I do not know if I am reading this information incorrectly or not.

    Also, I read somewhere that there is something called Federal Non Bankruptcy Exemtions that say that Disability benefits can be exempt out under certain circumstances and it mention Federal employees and Civil Service Employees. But, for clarity I didnt know if that means that VA Disability payments that a Federal or Cicvil Service Employee recieves can become exempt or if it means Disability of some other sort? There is no real clarification on that.

    I was just curious about how a person can lower their income on the means test so that instead of Chapter 13 Disabled Veterans would beable to qualify for 7 instead. I know a lot of people would be curious to know, as there is such a big difference between the two.


    • Robert Weed

      November 20, 2015, pm30 2:28 PM


      You are definitely right that there’s a big difference between Chapter 7 and Chapter 13–and that most people are better off in Chapter 7. In terms of how people can qualify, it depends on the exact circumstance of each person. Being a disabled veteran who got into the majority of debts while on active duty–that get’s you automatic Chapter 7 eligibility. But beyond that, each client and lawyer need to work out a strategy based on all the facts, and to some extend the attitude of the local court.

  • Kristin

    August 13, 2016, pm31 2:36 PM

    Mr Weed – my LLC was dissolved in March of 2016. I am now being sued by a previous landlord. The court is now requiring that I hire counsel to represent the LLC via a court order. How can this be if the LLC is no longer?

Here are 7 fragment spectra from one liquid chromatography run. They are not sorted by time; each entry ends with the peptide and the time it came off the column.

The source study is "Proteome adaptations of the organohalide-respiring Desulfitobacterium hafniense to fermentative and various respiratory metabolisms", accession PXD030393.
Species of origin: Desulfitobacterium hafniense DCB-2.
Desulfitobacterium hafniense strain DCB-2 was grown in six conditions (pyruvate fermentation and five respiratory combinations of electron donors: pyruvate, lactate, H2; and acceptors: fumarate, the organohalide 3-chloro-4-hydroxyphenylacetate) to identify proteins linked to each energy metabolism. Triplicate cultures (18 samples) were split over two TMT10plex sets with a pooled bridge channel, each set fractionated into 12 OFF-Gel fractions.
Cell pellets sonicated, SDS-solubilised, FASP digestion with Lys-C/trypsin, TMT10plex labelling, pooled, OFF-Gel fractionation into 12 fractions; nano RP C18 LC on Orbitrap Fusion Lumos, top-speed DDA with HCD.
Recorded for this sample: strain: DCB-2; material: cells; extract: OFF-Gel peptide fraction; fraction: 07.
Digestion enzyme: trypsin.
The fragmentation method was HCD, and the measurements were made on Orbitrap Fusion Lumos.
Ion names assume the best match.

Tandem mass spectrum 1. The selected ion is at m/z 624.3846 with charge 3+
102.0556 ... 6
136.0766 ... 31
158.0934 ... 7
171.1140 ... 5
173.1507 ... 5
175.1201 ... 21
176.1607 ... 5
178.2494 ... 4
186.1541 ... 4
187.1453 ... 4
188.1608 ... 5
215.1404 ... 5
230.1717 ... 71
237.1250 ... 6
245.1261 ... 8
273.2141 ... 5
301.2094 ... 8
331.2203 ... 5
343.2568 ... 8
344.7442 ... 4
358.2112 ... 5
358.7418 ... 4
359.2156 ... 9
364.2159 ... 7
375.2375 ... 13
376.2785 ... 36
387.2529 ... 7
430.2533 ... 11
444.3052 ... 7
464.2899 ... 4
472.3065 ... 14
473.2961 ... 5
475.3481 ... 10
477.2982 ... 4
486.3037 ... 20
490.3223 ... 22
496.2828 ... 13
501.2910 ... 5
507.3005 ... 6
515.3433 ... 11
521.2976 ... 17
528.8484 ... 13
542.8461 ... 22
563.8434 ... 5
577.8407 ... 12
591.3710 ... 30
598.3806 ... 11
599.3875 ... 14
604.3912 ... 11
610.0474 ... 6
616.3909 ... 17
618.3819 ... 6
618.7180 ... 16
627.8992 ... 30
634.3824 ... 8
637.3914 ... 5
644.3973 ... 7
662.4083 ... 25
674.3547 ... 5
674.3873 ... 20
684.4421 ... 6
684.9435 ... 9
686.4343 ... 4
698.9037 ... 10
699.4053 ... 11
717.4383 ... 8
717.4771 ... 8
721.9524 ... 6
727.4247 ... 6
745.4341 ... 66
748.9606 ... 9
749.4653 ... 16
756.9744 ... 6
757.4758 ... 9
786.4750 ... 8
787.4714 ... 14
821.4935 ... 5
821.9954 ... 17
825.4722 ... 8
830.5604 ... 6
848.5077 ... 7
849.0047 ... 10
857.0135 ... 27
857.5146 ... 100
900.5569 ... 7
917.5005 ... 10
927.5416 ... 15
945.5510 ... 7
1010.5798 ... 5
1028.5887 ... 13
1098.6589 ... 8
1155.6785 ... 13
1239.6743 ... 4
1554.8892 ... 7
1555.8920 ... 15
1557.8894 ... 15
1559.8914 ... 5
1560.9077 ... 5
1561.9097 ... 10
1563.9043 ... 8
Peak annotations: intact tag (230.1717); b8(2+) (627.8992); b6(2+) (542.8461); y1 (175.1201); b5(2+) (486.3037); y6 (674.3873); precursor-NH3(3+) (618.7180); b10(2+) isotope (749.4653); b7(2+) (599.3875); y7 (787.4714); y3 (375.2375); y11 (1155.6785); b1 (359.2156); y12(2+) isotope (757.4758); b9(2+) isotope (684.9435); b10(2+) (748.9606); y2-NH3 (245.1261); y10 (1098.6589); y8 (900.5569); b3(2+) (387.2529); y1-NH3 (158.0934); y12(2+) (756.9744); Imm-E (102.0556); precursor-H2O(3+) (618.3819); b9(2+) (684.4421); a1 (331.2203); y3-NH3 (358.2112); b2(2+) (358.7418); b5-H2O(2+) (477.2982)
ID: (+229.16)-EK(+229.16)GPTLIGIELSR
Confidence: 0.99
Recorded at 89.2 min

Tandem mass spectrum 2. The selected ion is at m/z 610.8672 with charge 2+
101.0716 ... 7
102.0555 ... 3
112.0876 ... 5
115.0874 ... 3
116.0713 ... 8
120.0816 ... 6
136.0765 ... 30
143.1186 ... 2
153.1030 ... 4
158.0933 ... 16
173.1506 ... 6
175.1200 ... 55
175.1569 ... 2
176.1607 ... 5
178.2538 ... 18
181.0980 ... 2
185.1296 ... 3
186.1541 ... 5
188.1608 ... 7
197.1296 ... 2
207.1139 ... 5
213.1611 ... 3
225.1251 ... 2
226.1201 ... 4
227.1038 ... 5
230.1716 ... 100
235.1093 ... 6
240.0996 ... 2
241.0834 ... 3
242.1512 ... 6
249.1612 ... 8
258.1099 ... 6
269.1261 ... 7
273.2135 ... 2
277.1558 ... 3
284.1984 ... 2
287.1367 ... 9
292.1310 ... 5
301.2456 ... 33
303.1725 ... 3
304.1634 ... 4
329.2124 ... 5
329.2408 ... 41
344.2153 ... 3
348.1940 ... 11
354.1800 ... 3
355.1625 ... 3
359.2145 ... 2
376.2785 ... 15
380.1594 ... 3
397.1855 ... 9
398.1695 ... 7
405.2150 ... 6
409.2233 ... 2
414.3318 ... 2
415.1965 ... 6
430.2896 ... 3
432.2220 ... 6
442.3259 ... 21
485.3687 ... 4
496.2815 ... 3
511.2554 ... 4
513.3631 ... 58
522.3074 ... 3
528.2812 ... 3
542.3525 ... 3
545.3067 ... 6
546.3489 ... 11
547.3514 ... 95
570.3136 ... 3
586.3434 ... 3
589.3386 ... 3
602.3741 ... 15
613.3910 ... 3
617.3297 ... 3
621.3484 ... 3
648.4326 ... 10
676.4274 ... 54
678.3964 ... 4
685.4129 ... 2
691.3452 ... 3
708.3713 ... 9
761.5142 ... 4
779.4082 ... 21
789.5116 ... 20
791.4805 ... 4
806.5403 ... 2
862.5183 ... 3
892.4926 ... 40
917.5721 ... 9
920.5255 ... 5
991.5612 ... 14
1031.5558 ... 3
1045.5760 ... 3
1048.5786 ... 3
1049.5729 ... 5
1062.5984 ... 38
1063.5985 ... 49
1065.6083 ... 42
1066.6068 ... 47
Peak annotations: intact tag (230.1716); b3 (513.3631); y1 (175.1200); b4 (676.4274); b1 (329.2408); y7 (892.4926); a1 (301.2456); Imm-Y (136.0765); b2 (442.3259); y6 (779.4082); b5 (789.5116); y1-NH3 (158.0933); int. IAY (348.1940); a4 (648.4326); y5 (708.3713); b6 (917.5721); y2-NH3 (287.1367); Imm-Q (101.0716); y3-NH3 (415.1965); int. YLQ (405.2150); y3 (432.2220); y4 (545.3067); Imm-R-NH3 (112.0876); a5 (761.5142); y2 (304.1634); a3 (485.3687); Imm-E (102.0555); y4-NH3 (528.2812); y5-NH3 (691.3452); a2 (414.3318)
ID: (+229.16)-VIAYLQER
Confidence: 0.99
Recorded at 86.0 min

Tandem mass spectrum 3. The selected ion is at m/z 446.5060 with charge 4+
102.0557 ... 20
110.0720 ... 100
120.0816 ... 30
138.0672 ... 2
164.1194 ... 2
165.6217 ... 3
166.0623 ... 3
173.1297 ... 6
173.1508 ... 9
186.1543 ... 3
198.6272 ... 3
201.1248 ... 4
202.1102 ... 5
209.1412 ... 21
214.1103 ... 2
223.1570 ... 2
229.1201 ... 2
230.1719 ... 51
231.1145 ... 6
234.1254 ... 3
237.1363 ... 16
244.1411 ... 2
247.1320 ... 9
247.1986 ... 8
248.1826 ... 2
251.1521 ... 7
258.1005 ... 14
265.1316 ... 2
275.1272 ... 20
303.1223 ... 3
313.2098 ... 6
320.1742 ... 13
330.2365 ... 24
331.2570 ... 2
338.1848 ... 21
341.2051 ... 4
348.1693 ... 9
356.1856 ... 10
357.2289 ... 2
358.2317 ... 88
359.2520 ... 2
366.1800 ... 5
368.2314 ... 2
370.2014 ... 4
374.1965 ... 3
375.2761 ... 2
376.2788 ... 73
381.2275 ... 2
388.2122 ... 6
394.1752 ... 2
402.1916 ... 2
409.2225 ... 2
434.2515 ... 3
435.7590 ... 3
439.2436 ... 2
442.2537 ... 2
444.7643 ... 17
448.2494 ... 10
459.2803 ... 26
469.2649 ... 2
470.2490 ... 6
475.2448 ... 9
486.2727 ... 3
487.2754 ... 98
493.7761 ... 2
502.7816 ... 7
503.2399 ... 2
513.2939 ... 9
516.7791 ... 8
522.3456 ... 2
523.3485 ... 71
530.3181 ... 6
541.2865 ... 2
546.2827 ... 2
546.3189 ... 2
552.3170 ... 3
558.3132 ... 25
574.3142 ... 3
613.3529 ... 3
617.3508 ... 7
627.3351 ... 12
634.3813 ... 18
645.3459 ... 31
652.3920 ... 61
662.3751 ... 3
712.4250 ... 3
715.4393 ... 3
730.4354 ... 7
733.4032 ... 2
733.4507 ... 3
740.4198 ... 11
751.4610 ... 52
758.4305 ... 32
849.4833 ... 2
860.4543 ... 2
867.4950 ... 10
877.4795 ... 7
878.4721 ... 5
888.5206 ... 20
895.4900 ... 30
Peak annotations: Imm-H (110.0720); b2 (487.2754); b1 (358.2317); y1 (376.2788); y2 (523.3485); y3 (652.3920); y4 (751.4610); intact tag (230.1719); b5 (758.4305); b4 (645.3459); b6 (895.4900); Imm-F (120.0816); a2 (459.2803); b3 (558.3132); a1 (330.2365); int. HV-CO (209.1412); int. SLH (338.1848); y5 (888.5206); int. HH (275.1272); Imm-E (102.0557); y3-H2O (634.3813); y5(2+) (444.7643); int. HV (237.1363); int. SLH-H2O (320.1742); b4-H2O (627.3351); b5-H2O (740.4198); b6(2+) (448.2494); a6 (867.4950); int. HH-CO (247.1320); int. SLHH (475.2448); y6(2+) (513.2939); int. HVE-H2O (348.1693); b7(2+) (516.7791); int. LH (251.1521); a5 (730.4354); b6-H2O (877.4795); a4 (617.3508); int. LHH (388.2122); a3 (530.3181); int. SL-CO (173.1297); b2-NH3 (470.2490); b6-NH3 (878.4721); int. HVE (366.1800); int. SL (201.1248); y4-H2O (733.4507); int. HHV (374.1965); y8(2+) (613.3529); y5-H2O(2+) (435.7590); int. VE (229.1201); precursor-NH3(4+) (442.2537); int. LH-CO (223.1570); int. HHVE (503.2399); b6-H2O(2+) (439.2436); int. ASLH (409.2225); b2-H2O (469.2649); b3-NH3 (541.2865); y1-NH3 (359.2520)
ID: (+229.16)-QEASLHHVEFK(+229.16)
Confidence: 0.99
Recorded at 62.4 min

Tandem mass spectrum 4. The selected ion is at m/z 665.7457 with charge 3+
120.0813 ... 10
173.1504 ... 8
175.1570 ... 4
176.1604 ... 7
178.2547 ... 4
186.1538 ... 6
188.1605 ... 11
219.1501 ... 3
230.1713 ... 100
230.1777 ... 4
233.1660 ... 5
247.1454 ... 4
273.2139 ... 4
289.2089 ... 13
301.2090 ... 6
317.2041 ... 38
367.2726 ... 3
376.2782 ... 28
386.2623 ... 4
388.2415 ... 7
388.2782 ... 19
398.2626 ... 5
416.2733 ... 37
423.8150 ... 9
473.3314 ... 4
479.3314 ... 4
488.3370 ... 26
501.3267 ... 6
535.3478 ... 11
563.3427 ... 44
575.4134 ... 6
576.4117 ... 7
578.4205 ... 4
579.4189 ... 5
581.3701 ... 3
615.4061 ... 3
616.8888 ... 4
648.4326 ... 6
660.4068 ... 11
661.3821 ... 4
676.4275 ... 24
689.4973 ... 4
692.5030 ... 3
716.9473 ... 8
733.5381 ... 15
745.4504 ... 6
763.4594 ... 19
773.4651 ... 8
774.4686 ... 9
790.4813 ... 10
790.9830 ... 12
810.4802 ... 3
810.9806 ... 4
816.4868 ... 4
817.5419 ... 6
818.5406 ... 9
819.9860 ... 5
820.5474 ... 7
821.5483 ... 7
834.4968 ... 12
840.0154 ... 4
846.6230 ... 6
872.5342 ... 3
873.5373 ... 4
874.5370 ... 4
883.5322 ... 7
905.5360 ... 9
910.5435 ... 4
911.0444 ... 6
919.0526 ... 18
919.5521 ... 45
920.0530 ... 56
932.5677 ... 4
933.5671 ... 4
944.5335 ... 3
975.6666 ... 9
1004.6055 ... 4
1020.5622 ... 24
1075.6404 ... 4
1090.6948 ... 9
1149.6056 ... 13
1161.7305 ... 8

• Robert Weed

      August 13, 2016, pm31 5:49 PM


      I don’t know. I think your LLC is in default if it doesn’t hire counsel, but I don’t know that you are. HOWEVER, this is an example of why people shouldn’t set up an LLC based on somebody selling them one for $99.00. You needed a business lawyers when you set up the LLC. You probalby still do.

  • Alexandria

    August 18, 2017, pm31 11:36 PM

    Question/Comment: Thank you Mr. Weed for this great information. You are awesome. I got a Ch.7 discharge in Feb. 2012, surrendered the house. Never moved out. GMAC my mortgage company filed bankruptcy too, sold my mortgage to Ocwen. In 2014, Ocwen gave me a modification. Remember, this is after the Ch. 7 discharge. As Mr. Weed told us in his blogs, I am not liable for the mortgage loan under the modification. Although the payment was still a bit high, $2900, Ocwen gave me a Hamp 2 in 2014 and forgave about $240,000 in principal, fixed rate at 5%. They did not extend the years; I have 18 years left to pay off the mortgage.
    Question: 2017, my income has dropped. I am four months behind with the modification payments. Received intent to foreclose letter. Applying now for an Ocwen in-house modification. Hopefully, Ocwen will extend the time or years on the mortgage and maybe drop the interest rate. If Ocwen does not give me a new modification, can I now file a Ch. 13 to keep the house. Will this put me back on the hook for the mortgage? Or am I still discharged from this debt via the Ch. 7 in 2012. In the past year, I started getting credit cards to try to pay the mortgage, real stupid. I had built my after ch. 7 credit score to 700; it is now 480. The balance on the house is about $325,000 and I make about $72,000 a year. The house is now worth about $350,000 and continuing to rise. Will the Ch.13 let me keep the house, organize the other debt and raise my credit score after the 3 year discharge.

    • Robert Weed

      August 19, 2017, pm31 2:37 PM


      Yes you are eligible to file Chapter 13 after a Chapter 7 discharge. This will not get you personally back on the hook for the discharged mortgage (and it does NOT undue the $240,000 they forgave. A payment of $2900 is a bit high for someone making $72,000; unless someone is living there with you. But we can do a Chapter 13 if that’s what you think is best.